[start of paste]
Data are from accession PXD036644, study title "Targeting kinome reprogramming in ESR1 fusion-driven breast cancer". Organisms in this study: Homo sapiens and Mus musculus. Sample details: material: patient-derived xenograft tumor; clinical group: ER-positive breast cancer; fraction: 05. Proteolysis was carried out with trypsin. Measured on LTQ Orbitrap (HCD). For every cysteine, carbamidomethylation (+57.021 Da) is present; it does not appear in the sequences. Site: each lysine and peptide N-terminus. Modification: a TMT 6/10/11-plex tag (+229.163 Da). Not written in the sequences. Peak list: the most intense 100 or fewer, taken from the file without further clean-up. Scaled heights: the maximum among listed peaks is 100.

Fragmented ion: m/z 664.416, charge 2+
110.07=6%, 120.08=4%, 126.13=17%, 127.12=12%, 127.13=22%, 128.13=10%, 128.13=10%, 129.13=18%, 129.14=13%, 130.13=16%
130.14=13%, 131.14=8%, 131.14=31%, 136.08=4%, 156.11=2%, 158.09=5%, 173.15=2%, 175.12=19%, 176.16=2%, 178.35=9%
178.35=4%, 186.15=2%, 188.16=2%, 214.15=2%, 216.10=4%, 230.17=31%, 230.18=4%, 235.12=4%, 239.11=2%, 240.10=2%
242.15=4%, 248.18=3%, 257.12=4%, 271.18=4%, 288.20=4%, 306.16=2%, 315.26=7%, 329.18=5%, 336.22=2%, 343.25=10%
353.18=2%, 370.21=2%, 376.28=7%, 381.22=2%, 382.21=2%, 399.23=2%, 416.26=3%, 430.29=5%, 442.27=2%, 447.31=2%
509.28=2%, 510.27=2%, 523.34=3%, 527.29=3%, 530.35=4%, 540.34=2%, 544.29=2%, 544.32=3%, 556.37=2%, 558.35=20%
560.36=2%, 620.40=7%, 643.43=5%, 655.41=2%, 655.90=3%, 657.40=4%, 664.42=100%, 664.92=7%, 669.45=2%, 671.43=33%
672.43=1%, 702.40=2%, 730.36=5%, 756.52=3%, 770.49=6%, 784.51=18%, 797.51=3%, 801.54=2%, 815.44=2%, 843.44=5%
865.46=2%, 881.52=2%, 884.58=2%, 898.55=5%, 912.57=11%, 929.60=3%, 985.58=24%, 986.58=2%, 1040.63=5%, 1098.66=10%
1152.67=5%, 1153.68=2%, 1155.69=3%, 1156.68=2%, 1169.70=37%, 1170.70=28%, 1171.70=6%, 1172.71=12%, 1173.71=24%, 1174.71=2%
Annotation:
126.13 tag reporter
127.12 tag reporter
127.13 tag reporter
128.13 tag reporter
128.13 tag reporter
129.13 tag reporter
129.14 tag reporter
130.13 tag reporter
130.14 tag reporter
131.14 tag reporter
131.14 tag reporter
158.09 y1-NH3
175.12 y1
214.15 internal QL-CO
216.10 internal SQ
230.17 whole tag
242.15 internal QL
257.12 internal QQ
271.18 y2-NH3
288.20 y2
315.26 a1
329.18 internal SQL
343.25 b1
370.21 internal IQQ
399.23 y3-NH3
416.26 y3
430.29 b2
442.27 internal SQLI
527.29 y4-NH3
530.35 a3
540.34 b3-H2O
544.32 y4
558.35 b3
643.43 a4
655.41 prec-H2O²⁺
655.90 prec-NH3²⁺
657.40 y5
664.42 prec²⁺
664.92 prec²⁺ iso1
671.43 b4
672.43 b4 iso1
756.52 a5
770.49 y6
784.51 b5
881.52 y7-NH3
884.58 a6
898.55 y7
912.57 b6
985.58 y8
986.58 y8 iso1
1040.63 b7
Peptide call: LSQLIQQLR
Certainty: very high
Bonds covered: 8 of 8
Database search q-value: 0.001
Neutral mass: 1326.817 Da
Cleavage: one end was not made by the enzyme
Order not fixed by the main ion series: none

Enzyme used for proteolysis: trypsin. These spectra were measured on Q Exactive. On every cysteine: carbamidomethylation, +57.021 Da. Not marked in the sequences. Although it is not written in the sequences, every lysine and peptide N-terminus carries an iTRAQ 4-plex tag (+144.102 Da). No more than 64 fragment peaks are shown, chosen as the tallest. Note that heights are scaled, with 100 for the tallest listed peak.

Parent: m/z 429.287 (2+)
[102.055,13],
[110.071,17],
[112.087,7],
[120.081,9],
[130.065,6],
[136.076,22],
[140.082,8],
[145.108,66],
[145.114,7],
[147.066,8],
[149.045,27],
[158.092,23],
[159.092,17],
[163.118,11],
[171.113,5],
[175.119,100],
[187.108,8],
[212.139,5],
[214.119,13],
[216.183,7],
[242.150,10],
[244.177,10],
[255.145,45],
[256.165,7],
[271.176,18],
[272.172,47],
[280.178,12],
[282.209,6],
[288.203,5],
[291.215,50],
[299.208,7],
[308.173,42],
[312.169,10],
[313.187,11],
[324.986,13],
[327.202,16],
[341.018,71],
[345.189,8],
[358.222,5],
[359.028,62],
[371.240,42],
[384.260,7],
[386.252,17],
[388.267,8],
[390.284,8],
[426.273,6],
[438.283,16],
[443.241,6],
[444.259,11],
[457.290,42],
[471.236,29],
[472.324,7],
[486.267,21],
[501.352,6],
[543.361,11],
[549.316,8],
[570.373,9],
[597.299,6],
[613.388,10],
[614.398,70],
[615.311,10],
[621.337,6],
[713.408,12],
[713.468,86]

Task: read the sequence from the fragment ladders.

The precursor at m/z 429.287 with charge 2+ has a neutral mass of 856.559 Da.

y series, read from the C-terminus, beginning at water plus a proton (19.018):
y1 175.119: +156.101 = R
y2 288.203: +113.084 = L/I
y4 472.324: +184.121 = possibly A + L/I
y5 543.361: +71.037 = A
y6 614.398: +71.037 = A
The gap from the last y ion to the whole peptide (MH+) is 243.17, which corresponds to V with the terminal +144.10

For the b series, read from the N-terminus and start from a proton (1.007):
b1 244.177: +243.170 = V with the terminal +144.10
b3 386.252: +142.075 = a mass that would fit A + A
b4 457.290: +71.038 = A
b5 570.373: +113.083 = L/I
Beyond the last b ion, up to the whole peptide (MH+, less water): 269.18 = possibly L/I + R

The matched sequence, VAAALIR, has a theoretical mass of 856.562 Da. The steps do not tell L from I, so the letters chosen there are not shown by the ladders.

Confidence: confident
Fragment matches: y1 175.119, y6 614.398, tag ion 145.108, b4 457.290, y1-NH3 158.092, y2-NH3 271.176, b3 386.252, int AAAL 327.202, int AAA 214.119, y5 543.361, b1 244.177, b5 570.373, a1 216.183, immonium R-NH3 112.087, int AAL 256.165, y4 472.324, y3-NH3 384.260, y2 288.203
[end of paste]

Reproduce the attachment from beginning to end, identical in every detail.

Data are from accession PXD036644, study title "Targeting kinome reprogramming in ESR1 fusion-driven breast cancer". Organisms in this study: Homo sapiens and Mus musculus. Sample details: material: patient-derived xenograft tumor; clinical group: ER-positive breast cancer; fraction: 05. Proteolysis was carried out with trypsin. Measured on LTQ Orbitrap (HCD). For every cysteine, carbamidomethylation (+57.021 Da) is present; it does not appear in the sequences. Site: each lysine and peptide N-terminus. Modification: a TMT 6/10/11-plex tag (+229.163 Da). Not written in the sequences. Peak list: the most intense 100 or fewer, taken from the file without further clean-up. Scaled heights: the maximum among listed peaks is 100.

Fragmented ion: m/z 664.416, charge 2+
110.07=6%, 120.08=4%, 126.13=17%, 127.12=12%, 127.13=22%, 128.13=10%, 128.13=10%, 129.13=18%, 129.14=13%, 130.13=16%
130.14=13%, 131.14=8%, 131.14=31%, 136.08=4%, 156.11=2%, 158.09=5%, 173.15=2%, 175.12=19%, 176.16=2%, 178.35=9%
178.35=4%, 186.15=2%, 188.16=2%, 214.15=2%, 216.10=4%, 230.17=31%, 230.18=4%, 235.12=4%, 239.11=2%, 240.10=2%
242.15=4%, 248.18=3%, 257.12=4%, 271.18=4%, 288.20=4%, 306.16=2%, 315.26=7%, 329.18=5%, 336.22=2%, 343.25=10%
353.18=2%, 370.21=2%, 376.28=7%, 381.22=2%, 382.21=2%, 399.23=2%, 416.26=3%, 430.29=5%, 442.27=2%, 447.31=2%
509.28=2%, 510.27=2%, 523.34=3%, 527.29=3%, 530.35=4%, 540.34=2%, 544.29=2%, 544.32=3%, 556.37=2%, 558.35=20%
560.36=2%, 620.40=7%, 643.43=5%, 655.41=2%, 655.90=3%, 657.40=4%, 664.42=100%, 664.92=7%, 669.45=2%, 671.43=33%
672.43=1%, 702.40=2%, 730.36=5%, 756.52=3%, 770.49=6%, 784.51=18%, 797.51=3%, 801.54=2%, 815.44=2%, 843.44=5%
865.46=2%, 881.52=2%, 884.58=2%, 898.55=5%, 912.57=11%, 929.60=3%, 985.58=24%, 986.58=2%, 1040.63=5%, 1098.66=10%
1152.67=5%, 1153.68=2%, 1155.69=3%, 1156.68=2%, 1169.70=37%, 1170.70=28%, 1171.70=6%, 1172.71=12%, 1173.71=24%, 1174.71=2%
Annotation:
126.13 tag reporter
127.12 tag reporter
127.13 tag reporter
128.13 tag reporter
128.13 tag reporter
129.13 tag reporter
129.14 tag reporter
130.13 tag reporter
130.14 tag reporter
131.14 tag reporter
131.14 tag reporter
158.09 y1-NH3
175.12 y1
214.15 internal QL-CO
216.10 internal SQ
230.17 whole tag
242.15 internal QL
257.12 internal QQ
271.18 y2-NH3
288.20 y2
315.26 a1
329.18 internal SQL
343.25 b1
370.21 internal IQQ
399.23 y3-NH3
416.26 y3
430.29 b2
442.27 internal SQLI
527.29 y4-NH3
530.35 a3
540.34 b3-H2O
544.32 y4
558.35 b3
643.43 a4
655.41 prec-H2O²⁺
655.90 prec-NH3²⁺
657.40 y5
664.42 prec²⁺
664.92 prec²⁺ iso1
671.43 b4
672.43 b4 iso1
756.52 a5
770.49 y6
784.51 b5
881.52 y7-NH3
884.58 a6
898.55 y7
912.57 b6
985.58 y8
986.58 y8 iso1
1040.63 b7
Peptide call: LSQLIQQLR
Certainty: very high
Bonds covered: 8 of 8
Database search q-value: 0.001
Neutral mass: 1326.817 Da
Cleavage: one end was not made by the enzyme
Order not fixed by the main ion series: none

Enzyme used for proteolysis: trypsin. These spectra were measured on Q Exactive. On every cysteine: carbamidomethylation, +57.021 Da. Not marked in the sequences. Although it is not written in the sequences, every lysine and peptide N-terminus carries an iTRAQ 4-plex tag (+144.102 Da). No more than 64 fragment peaks are shown, chosen as the tallest. Note that heights are scaled, with 100 for the tallest listed peak.

Parent: m/z 429.287 (2+)
[102.055,13],
[110.071,17],
[112.087,7],
[120.081,9],
[130.065,6],
[136.076,22],
[140.082,8],
[145.108,66],
[145.114,7],
[147.066,8],
[149.045,27],
[158.092,23],
[159.092,17],
[163.118,11],
[171.113,5],
[175.119,100],
[187.108,8],
[212.139,5],
[214.119,13],
[216.183,7],
[242.150,10],
[244.177,10],
[255.145,45],
[256.165,7],
[271.176,18],
[272.172,47],
[280.178,12],
[282.209,6],
[288.203,5],
[291.215,50],
[299.208,7],
[308.173,42],
[312.169,10],
[313.187,11],
[324.986,13],
[327.202,16],
[341.018,71],
[345.189,8],
[358.222,5],
[359.028,62],
[371.240,42],
[384.260,7],
[386.252,17],
[388.267,8],
[390.284,8],
[426.273,6],
[438.283,16],
[443.241,6],
[444.259,11],
[457.290,42],
[471.236,29],
[472.324,7],
[486.267,21],
[501.352,6],
[543.361,11],
[549.316,8],
[570.373,9],
[597.299,6],
[613.388,10],
[614.398,70],
[615.311,10],
[621.337,6],
[713.408,12],
[713.468,86]

Task: read the sequence from the fragment ladders.

The precursor at m/z 429.287 with charge 2+ has a neutral mass of 856.559 Da.

y series, read from the C-terminus, beginning at water plus a proton (19.018):
y1 175.119: +156.101 = R
y2 288.203: +113.084 = L/I
y4 472.324: +184.121 = possibly A + L/I
y5 543.361: +71.037 = A
y6 614.398: +71.037 = A
The gap from the last y ion to the whole peptide (MH+) is 243.17, which corresponds to V with the terminal +144.10

For the b series, read from the N-terminus and start from a proton (1.007):
b1 244.177: +243.170 = V with the terminal +144.10
b3 386.252: +142.075 = a mass that would fit A + A
b4 457.290: +71.038 = A
b5 570.373: +113.083 = L/I
Beyond the last b ion, up to the whole peptide (MH+, less water): 269.18 = possibly L/I + R

The matched sequence, VAAALIR, has a theoretical mass of 856.562 Da. The steps do not tell L from I, so the letters chosen there are not shown by the ladders.

Confidence: confident
Fragment matches: y1 175.119, y6 614.398, tag ion 145.108, b4 457.290, y1-NH3 158.092, y2-NH3 271.176, b3 386.252, int AAAL 327.202, int AAA 214.119, y5 543.361, b1 244.177, b5 570.373, a1 216.183, immonium R-NH3 112.087, int AAL 256.165, y4 472.324, y3-NH3 384.260, y2 288.203